The Pistons are still in a rebuild. There’s an argument they should be taking swings in the draft to find that second star next to Cade. Keegan Murray will be 22 when his rookie season starts, but has a very high floor. You’re in Memphis, you’re familiar with Desmond Bane and how he has exceeded expectations despite being an older rookie two years ago. Is there merit to the idea of using the fifth pick on a high-floor prospect you know will be able to contribute?

“I’ll be shocked if Keegan Murray isn’t in the NBA for a long time, because some of the things he does are just obviously translatable. He’s a 6-8 switchable forward who can reliably knock down 3s. I don’t know that his ceiling is as high as some of these other guys in the draft. But there’s nothing wrong with taking a 22-year-old that can play. Desmond Bane is a great example of that. Why does Desmond Bane slip all the way to the bottom of the first round? Because he was a four-year college player, considered an average athlete, at best, with short arms. OK, well the Grizzlies say, ‘We know he can do this one thing that will translate. And that’s shoot 3s.’ So they took him. What they found out is that he can do a lot more than even what they thought. He has developed into a borderline All-Star-level guy. Incredible shooter, but can also play some backup point guard if they need him. He can bounce the ball and create a shot. A lot of the stuff he’s doing now is stuff teams need a player to do, but I think too many executives focus on what they think a 19-year-old might be able to do someday as opposed to focusing on what a 22-year-old can already obviously do.

“Keegan Murray is a guy who, sure, he’s older, but it doesn’t mean he doesn’t have room to grow. I don’t know of a great basketball player who didn’t improve past the age of 22. The idea that he already is what he is, that’s nonsensical to me. Players improve after the age of 22, and this is a guy who was one of the best scorers in college basketball, a switchable defender and is really perfect for the modern NBA. I understand Detroit fans who might want to take what they think is a bigger swing on a possible star. But I’m not certain Keegan Murray is not going to be the fifth-best player from the draft, and if I were Detroit and he’s the first guy on the board, I would certainly take a hard look at Keegan Murray. I would also take a look at the other guys I mentioned — Ben Mathurin, Ochai Agbaji, Shaedon Sharpe, might even take a hard look at Dyson Daniels or Johnny Davis. But I think there is a potential star at five available in this draft. You guarantee nothing, but there’s still star potential with that pick.”

Shaedon Sharpe is the wildcard in this draft. He’s had an atypical route to the NBA by bypassing playing in college. Is he a guy you think can be a home run swing, or is he too risky to take in the top five?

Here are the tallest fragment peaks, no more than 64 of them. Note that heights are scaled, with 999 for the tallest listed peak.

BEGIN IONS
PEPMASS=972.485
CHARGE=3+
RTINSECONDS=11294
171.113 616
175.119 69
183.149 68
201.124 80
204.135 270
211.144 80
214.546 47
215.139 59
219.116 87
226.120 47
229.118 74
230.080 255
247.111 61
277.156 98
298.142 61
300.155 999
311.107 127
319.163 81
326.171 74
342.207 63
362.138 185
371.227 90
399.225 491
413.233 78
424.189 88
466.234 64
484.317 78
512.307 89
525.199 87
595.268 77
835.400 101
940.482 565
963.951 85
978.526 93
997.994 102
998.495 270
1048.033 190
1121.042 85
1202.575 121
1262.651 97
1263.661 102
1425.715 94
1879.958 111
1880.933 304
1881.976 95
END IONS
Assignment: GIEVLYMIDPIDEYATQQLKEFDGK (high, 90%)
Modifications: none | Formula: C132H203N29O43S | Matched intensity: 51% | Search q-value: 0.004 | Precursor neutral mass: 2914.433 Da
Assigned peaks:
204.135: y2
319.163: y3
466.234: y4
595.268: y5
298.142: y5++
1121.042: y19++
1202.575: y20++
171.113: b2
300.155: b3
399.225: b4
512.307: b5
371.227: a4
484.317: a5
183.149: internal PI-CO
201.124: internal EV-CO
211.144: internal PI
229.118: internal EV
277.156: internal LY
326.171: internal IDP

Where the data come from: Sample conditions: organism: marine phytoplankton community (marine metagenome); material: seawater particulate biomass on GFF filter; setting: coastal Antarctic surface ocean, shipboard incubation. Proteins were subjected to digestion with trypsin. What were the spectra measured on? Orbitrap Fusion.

“I don’t think he’s too risky. I would consider it. He was, at one point, considered the No. 1 prospect in his high school class. I have not seen him play basketball in a long time in any sort of organized, actual competition. But there are NBA people I’ve talked to that went to Kentucky practices, and you didn’t see a lot from him often. But there were times where he looked like the best player, or at least the best prospect, in the gym. There’s some thought that if he would’ve enrolled at Kentucky last summer, had a full summer, preseason, that he would’ve been Kentucky’s — while recognizing Oscar Tshiebwe was then national player of the year — he would’ve been Kentucky’s most dynamic player and best guard and one of the best guards in the country.

“He’s a little harder to evaluate, just because there’s less film on him. We didn’t see him in high-stakes college basketball games, and you can learn a lot from those. Who’s built for it, who’s not, who wants to take over a game, who doesn’t, who can, who can’t. Those aren’t things you can learn in workouts. Those are things you need to be able to see on the court, in a game, against other comparable talents. We just haven’t had that with Shaedon Sharpe. He’s obviously a bouncy athlete who can make perimeter shots, and he’s explosive in transition. That’s a good place to start. He would be riskier than drafting some of the other guys who will be available in that five range, but that doesn’t mean it would be wrong, or it doesn’t mean it would be too risky if you believe if he would’ve played college basketball, he would’ve been in the conversation with Chet, Jabari, Paolo. It’s not crazy to take a swing on him at five.”

Contact Omari Sankofa II at Follow him on Twitter @omarisankofa. Read more on the Detroit Pistons and sign up for our Pistons newsletter.